The transit line between Russia and Lithuania is heating up | TAUT | 23.06.2022


Anyone traveling by train from Moscow to Kaliningrad must present their passport at three national borders: Russian, Belarusian and Lithuanian. Belarus and Lithuania lie between the heart of Russia and its enclave, Kaliningrad. Belarus still allows the passage of all Russian trains, but Lithuania recently banned the transit of Russian trains loaded with goods that Russia is not allowed to import.

For Lithuanian Foreign Minister Gabrielius Landsbergis, this is a logical and above all legal implementation of EU sanctions against Russia. Russian politicians, however, described Lithuania’s move as a hostile blockade of the population in the Kaliningrad region. They accuse the EU member country of violating international rules on the transport of goods, and even human rights.

The Lithuanian ban applies to freight trains loaded with, among other things, coal, metals, cement, wood and other building materials. These are all goods that have been sanctioned by the EU in response to Russia’s war of aggression against Ukraine, and therefore cannot be imported by Russia from the EU. Kaliningrad Governor Anton Alikhanov complained that the ban covers up to 50% of all goods transported in Kaliningrad.

Threats from Moscow

Russian Security Council chief Nikolai Patrushev, who rushed from Moscow to visit the Russian enclave, said Russia “would respond to hostile actions like these”. A Russian news agency quoted him as saying that “appropriate inter-ministerial measures will be worked out and quickly implemented” – measures that would have a “serious negative impact on the Lithuanian population”.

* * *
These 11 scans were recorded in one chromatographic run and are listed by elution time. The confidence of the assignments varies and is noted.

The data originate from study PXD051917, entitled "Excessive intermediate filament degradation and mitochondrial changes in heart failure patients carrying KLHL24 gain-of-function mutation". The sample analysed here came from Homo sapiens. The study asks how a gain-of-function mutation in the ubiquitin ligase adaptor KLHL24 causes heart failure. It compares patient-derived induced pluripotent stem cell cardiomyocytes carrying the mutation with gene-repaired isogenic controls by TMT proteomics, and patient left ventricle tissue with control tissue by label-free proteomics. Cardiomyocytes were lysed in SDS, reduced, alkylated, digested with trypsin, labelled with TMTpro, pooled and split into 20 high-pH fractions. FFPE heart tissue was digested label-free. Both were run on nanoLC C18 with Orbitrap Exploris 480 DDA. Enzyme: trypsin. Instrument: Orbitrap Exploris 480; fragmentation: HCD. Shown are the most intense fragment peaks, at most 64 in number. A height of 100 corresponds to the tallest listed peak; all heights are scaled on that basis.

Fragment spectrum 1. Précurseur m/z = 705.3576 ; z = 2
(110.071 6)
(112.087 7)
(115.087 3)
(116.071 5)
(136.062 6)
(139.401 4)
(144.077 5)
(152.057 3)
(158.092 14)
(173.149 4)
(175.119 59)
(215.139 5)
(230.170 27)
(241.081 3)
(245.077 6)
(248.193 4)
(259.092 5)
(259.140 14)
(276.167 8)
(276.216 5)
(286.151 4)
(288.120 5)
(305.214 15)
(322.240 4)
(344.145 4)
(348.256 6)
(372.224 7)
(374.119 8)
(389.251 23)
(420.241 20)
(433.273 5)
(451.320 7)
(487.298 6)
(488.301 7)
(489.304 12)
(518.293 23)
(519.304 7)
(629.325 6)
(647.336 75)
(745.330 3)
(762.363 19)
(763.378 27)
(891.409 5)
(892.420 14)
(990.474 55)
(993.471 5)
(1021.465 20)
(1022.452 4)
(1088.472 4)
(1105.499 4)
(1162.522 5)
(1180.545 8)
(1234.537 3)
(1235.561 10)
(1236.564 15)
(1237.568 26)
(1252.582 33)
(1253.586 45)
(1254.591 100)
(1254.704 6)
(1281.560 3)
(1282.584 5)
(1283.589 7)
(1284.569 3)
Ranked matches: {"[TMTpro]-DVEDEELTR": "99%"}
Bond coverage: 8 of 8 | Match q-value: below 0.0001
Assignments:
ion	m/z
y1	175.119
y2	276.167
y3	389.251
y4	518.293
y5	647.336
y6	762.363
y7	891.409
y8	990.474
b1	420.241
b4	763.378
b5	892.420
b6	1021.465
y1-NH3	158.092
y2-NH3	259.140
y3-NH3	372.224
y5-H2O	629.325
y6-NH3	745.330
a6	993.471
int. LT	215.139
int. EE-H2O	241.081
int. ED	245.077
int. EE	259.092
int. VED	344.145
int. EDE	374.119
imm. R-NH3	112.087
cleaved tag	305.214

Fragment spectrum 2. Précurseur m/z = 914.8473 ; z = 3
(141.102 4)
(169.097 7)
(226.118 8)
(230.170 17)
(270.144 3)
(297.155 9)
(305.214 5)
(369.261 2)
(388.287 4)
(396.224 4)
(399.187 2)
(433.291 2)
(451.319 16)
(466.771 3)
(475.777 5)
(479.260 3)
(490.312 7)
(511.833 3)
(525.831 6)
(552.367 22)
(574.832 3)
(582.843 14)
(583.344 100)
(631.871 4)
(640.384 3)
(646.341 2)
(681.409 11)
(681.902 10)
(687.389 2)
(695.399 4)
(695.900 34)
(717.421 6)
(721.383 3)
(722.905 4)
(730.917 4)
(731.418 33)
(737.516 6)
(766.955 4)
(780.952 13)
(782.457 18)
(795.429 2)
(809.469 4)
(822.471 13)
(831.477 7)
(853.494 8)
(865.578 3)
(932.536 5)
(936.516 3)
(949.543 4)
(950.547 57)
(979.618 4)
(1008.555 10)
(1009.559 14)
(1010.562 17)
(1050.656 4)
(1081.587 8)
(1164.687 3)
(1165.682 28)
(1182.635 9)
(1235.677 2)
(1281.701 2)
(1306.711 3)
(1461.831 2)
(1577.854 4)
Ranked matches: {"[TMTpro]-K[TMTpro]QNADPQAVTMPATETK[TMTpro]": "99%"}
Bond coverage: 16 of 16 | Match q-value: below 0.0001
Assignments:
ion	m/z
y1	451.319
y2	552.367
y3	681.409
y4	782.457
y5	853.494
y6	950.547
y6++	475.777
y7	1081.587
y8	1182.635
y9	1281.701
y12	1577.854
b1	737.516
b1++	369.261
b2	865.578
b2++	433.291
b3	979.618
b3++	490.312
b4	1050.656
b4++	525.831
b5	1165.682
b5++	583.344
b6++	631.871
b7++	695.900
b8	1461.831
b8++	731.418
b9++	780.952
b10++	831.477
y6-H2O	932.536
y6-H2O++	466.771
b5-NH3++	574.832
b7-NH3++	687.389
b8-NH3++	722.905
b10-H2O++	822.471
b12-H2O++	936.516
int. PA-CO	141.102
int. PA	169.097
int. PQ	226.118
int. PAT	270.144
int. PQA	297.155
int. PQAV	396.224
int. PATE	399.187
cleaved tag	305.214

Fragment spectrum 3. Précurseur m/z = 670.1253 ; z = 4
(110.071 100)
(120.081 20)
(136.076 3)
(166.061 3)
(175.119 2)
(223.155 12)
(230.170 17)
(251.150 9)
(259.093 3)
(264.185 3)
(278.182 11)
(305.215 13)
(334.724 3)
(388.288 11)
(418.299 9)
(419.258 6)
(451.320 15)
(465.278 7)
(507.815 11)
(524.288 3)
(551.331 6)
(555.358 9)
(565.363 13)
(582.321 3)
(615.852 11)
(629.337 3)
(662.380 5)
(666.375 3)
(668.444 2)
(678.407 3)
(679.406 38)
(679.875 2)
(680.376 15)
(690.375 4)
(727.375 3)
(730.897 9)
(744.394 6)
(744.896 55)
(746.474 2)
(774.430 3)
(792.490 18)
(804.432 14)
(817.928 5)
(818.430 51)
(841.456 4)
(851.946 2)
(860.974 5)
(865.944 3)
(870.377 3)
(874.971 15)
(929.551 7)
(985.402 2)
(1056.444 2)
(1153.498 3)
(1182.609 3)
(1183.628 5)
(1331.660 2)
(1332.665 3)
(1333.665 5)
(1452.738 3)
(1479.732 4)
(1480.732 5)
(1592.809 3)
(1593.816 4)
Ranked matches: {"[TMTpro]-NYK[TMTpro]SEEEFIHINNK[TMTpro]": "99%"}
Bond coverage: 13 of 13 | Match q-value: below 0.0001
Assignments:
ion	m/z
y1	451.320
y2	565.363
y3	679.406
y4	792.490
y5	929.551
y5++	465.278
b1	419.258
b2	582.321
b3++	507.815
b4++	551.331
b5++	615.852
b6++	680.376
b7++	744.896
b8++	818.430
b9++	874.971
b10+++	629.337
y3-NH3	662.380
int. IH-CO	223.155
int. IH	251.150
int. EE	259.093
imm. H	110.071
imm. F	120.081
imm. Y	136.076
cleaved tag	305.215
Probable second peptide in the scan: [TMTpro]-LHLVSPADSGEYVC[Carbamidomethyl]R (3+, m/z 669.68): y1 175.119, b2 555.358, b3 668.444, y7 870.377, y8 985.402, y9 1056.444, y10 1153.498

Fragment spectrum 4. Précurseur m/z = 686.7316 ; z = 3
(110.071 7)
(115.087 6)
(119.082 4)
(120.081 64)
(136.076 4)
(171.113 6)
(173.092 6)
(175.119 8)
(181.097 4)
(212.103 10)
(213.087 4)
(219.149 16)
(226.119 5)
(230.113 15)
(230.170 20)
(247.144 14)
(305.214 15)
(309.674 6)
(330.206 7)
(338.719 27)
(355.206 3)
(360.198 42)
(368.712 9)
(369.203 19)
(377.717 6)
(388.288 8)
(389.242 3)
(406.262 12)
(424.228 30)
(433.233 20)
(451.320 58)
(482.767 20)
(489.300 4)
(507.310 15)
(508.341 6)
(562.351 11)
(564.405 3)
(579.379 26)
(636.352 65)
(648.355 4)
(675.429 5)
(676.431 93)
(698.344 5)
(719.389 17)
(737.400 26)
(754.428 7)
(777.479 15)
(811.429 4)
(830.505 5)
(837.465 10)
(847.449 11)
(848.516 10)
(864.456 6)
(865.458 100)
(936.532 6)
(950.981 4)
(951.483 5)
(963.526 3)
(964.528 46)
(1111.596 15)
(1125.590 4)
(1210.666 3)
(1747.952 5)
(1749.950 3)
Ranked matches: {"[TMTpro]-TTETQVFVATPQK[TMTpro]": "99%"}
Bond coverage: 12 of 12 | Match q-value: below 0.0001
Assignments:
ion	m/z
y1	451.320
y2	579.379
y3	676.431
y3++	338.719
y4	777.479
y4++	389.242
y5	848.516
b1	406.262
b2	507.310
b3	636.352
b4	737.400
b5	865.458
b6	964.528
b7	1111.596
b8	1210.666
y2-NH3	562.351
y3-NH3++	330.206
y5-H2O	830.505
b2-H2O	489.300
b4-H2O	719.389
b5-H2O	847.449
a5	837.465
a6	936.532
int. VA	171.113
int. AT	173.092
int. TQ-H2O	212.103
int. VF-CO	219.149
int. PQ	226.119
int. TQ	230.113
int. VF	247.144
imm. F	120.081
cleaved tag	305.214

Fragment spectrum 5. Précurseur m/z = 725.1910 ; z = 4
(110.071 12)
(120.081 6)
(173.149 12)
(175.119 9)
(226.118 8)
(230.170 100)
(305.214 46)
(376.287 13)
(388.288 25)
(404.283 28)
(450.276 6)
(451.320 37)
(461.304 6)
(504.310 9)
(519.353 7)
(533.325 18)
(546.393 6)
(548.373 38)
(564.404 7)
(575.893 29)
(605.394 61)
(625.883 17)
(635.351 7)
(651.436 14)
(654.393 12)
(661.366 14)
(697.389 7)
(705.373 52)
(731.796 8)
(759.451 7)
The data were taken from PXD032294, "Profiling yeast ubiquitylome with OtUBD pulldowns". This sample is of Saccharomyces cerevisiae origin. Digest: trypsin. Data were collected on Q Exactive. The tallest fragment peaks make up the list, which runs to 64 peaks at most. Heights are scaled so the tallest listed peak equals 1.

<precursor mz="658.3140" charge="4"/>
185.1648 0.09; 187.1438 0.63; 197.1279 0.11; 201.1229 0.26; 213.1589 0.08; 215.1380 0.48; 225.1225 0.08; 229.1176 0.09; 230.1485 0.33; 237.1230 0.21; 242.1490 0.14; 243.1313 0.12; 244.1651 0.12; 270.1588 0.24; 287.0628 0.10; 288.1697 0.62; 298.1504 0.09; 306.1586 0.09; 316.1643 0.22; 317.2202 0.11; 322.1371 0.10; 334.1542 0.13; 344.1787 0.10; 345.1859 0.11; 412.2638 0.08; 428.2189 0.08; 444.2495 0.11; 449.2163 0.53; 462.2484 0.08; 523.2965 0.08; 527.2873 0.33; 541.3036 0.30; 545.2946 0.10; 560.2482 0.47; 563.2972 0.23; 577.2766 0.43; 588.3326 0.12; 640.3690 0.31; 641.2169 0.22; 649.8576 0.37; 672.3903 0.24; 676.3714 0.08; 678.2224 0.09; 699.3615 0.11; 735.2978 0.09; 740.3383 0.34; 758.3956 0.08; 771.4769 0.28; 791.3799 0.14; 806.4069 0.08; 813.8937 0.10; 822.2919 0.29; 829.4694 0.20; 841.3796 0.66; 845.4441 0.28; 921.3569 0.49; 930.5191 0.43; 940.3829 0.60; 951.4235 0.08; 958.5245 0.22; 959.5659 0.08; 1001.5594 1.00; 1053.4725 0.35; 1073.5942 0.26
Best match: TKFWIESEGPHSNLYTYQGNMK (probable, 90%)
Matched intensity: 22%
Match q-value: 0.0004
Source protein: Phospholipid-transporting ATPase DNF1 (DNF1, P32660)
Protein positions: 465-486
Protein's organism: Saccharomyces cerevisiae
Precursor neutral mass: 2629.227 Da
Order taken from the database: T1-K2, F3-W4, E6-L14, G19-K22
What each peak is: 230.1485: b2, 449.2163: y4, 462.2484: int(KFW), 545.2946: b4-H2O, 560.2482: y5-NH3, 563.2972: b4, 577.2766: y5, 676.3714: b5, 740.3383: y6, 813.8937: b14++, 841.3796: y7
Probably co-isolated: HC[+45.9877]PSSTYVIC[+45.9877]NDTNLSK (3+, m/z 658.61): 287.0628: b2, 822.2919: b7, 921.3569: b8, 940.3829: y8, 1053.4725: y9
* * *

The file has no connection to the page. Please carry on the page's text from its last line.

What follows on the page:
Maria Zakharova, spokeswoman for the Russian Foreign Ministry, also threatened that Russia reserves the right to “defend its national interests” if cargo traffic is not fully restored in the coming days. Neither Patrushev nor Zakharova was more specific.

In Lithuania, Russia’s criticism of the partial transit ban was met with incomprehension. Gintautas Bartkus from Vilnius University stressed in an interview with TAUT that every EU country has a duty to do everything in their power to implement EU sanctions. It was definitely not a blockade of the Kaliningrad region, he said, as not all freight trains are barred from entering, and passenger trains can still pass through without any problems. At the same time, Bartkus admitted that “the sanctions are imposed precisely so that the sanctioned country suffers as many negative consequences as possible”.

Sensitive transit

Linas Kojala, a political scientist at the Center for Eastern European Studies in the Lithuanian capital, Vilnius, accuses Moscow of exploiting the partial transit ban for its own purposes. “The Russian side knew full well that the sanctions would restrict the transit of goods, and is now using them as a weapon in an information war,” he said. Kojala conceded to TAUT that the issue of transit was very sensitive for both parties; there was a lot of talk about this when Lithuania joined the EU. That’s why, he said, only strong criticism from Russia was to be expected: “Moscow is trying to use the situation to demonstrate that the EU is basically hostile to Russia.” For its part, says Kojala, the EU must stress that Lithuania is not content with taking unilateral measures.

The Kaliningrad region is strategically crucial. It is the western outpost of Moscow, and Russian forces equipped with Iskander mobile ballistic missile systems are stationed there. Russia announced that it had simulated attacks with nuclear-capable missiles on its military bases near Kaliningrad in early May. According to the Ministry of Defense in Moscow, a hundred Russian soldiers would have practiced an “electronic launch” as part of an exercise.

Just a few weeks ago, the Russian parliament questioned the independence of Lithuania, decided in 1991. A bill to this effect, which proposes to repeal the Soviet decree “On the recognition of independence of the Republic of Lithuania”, was submitted to the Russian State Duma.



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